They make it sound like a war story of “battling offshoring” and fighting back “against the foreign onslaught.” But who is missing from this picture? For one, U.S. consumers who appreciate the opportunity to purchase lower-cost furniture.
The article notes that in response to competition from Chinese furniture imports:
One of the things that Bassett did was they re-engineered their furniture so that they could make it cheaper. Actually, they cut their costs by a third to keep up with the deflation that was going on in the industry.
So international competition led to a one-third cost reduction in U.S.-produced furniture, at least from the Bassett company. That’s one benefit from international trade in furniture.
Still furniture from China captured more market share, and U.S. factories closed, laying off workers: “An estimated 300,000 workers lost their jobs in furniture and related industries.”
Swedish company Ikea has been another source of competition, offering low-cost furniture (with some assembly required), as explained in “How Ikea Became America’s Furniture-Selling Powerhouse.”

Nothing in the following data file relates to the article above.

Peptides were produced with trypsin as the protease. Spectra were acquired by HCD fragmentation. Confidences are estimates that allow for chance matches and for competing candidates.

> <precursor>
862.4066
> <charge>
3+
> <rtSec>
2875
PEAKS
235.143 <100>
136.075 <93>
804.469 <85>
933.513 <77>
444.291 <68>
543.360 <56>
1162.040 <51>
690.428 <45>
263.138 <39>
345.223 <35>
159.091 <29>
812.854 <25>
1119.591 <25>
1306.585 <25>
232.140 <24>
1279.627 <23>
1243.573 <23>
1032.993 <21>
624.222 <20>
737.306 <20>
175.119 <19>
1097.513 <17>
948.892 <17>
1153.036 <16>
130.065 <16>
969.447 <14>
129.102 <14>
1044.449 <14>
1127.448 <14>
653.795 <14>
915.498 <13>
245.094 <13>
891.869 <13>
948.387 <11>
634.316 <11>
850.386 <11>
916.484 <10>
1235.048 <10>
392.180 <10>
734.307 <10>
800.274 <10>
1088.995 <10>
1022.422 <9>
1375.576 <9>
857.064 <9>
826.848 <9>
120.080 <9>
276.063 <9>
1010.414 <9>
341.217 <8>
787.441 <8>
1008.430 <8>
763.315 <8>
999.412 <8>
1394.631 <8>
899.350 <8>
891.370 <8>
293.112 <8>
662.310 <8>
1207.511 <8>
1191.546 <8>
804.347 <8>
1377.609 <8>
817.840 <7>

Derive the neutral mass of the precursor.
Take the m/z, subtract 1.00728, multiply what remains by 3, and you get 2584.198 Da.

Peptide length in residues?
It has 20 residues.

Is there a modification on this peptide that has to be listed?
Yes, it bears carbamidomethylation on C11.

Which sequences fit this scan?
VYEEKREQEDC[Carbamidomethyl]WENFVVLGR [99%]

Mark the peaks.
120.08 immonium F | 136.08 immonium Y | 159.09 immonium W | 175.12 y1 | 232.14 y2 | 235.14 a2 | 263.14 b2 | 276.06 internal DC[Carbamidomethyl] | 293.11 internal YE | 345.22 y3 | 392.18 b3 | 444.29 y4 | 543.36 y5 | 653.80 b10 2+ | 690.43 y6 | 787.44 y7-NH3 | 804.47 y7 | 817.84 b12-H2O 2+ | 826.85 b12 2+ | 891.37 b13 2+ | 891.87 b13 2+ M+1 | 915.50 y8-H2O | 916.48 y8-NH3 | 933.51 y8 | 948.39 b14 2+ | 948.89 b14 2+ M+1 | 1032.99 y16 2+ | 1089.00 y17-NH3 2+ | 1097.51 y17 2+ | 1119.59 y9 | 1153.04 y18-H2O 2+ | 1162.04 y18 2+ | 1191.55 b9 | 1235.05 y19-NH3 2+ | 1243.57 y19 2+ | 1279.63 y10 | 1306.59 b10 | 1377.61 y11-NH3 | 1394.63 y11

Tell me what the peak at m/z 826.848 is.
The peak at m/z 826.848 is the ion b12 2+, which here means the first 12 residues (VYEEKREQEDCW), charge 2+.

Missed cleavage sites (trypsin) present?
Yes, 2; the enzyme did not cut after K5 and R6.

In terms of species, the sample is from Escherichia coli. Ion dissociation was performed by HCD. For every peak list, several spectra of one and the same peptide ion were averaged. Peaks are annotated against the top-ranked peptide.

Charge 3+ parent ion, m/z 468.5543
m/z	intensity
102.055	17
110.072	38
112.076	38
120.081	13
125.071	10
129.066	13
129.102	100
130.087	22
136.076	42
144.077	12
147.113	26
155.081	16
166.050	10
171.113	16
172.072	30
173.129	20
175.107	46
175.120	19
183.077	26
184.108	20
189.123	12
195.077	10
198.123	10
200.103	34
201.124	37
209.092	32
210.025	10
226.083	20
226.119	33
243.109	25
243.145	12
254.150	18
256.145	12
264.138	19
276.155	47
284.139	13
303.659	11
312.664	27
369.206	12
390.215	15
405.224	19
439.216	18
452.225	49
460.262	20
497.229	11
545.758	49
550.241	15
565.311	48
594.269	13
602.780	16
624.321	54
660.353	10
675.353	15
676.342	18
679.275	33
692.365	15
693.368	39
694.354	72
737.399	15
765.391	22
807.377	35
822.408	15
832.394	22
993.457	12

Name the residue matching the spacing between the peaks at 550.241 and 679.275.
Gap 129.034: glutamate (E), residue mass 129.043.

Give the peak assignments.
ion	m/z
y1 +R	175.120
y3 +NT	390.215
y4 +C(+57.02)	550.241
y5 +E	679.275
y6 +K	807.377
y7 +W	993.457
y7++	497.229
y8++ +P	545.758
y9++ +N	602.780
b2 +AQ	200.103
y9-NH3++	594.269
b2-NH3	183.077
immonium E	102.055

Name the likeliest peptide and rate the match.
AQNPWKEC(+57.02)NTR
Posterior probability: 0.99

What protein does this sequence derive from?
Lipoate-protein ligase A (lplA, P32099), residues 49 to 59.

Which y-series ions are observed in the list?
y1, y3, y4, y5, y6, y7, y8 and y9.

Millions of American consumers benefit when the cost of new furniture falls. They enjoy more furniture, and/or have money left over to purchase other goods and services, when they are able to pay less for the furniture they desire. But consumers’ gains are disbursed while producers hurt by imports are concentrated and willing to lobby congressmen for import restrictions, and file complaints with the Commerce Dept.
Back the Ethos Debate interview, where I discuss “the blob,” the deeply interconnected economies of China, Japan, South Korea, Taiwan, and the U.S. Apple computer provides one example. Nearly everything about the consumer experience for Apple products in the U.S. is positive (except perhaps the price).
News stories about the actual production of Apple products are not so positive. The design stories are upbeat, with Apple’s Jony Ives explaining how each new product features innovative manufacturing processes and cutting-edge materials.
Actual manufacturing of iPhones are managed by Foxconn, a Taiwanese company employing 1.4 million in its Chinese assembly plants. This April 15, 2014 Re/Code article “Where Apple Products Are Born: A Rare Glimpse Inside Foxconn’s Factory Gates” provides a look into one Foxconn factory that assembles iPads and Macs.